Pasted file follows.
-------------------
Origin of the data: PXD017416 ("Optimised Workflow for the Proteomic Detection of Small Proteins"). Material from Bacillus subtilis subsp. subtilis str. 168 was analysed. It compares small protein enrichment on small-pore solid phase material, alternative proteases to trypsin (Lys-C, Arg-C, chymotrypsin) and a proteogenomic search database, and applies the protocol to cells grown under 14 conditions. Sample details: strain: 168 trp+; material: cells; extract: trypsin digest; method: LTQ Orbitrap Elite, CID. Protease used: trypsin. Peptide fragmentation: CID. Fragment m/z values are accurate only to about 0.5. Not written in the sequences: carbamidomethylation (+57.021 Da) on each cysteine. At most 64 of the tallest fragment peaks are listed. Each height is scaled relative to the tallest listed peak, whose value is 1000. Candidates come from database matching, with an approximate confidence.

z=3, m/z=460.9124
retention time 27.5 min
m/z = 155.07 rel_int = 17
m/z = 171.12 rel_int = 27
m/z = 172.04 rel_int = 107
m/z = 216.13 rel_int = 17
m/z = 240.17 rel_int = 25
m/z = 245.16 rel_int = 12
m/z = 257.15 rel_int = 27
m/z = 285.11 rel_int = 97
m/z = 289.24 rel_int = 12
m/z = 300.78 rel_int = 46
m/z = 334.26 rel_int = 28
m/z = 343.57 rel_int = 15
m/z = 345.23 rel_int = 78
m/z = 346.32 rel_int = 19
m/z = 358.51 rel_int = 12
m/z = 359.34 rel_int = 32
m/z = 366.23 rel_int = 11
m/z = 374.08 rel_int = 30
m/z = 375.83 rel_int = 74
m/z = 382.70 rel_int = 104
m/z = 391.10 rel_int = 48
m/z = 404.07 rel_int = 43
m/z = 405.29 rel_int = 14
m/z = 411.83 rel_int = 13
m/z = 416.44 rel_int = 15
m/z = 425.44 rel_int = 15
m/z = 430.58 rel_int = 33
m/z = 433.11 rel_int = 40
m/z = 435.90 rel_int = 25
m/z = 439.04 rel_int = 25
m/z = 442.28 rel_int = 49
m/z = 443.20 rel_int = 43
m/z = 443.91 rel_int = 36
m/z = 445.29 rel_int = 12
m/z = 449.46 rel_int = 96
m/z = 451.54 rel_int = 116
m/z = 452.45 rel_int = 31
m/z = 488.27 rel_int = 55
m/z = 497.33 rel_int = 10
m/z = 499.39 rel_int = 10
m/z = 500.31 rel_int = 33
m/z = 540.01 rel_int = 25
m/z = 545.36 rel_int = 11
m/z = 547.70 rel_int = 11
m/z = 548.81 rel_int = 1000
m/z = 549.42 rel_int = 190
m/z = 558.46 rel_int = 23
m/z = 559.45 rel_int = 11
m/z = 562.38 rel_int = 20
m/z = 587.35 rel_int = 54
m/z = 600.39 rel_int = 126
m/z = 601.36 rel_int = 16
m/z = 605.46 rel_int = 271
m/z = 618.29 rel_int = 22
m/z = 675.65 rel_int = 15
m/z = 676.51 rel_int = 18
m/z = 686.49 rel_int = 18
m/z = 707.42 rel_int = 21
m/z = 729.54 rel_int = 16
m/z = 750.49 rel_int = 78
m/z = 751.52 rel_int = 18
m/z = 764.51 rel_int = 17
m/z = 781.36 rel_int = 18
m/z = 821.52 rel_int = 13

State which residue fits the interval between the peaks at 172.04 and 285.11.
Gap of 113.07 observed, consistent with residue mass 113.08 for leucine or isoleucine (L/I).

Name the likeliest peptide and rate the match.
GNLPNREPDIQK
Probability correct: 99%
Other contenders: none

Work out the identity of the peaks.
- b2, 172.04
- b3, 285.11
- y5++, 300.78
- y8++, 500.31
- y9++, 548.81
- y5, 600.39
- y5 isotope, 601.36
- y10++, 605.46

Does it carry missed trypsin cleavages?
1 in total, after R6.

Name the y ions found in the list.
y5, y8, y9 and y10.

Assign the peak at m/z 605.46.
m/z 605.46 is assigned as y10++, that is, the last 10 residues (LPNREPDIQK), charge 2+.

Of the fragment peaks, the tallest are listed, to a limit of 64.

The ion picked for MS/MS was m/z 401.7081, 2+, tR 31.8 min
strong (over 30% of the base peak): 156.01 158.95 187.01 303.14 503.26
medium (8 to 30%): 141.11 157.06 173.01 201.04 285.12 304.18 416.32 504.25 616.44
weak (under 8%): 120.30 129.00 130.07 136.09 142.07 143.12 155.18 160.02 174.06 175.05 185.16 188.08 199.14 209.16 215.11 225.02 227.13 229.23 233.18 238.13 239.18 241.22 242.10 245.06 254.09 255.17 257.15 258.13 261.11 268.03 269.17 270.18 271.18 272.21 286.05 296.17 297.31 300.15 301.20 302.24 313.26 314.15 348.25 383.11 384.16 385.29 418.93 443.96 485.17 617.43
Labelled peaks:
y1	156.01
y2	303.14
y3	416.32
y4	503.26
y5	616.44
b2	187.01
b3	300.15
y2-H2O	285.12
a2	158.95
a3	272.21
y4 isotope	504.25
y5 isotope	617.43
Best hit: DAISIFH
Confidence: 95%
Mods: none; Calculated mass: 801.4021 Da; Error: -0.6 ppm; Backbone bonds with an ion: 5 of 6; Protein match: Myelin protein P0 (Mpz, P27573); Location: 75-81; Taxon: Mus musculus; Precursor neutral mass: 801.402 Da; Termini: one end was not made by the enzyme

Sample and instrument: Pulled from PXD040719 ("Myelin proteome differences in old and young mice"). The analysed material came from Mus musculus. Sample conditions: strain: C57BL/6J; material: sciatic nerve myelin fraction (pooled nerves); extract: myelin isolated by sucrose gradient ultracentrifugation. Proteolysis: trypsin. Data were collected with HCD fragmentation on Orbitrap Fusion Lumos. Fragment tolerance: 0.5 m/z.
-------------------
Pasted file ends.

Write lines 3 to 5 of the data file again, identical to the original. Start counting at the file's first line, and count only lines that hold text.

retention time 27.5 min
m/z = 155.07 rel_int = 17
m/z = 171.12 rel_int = 27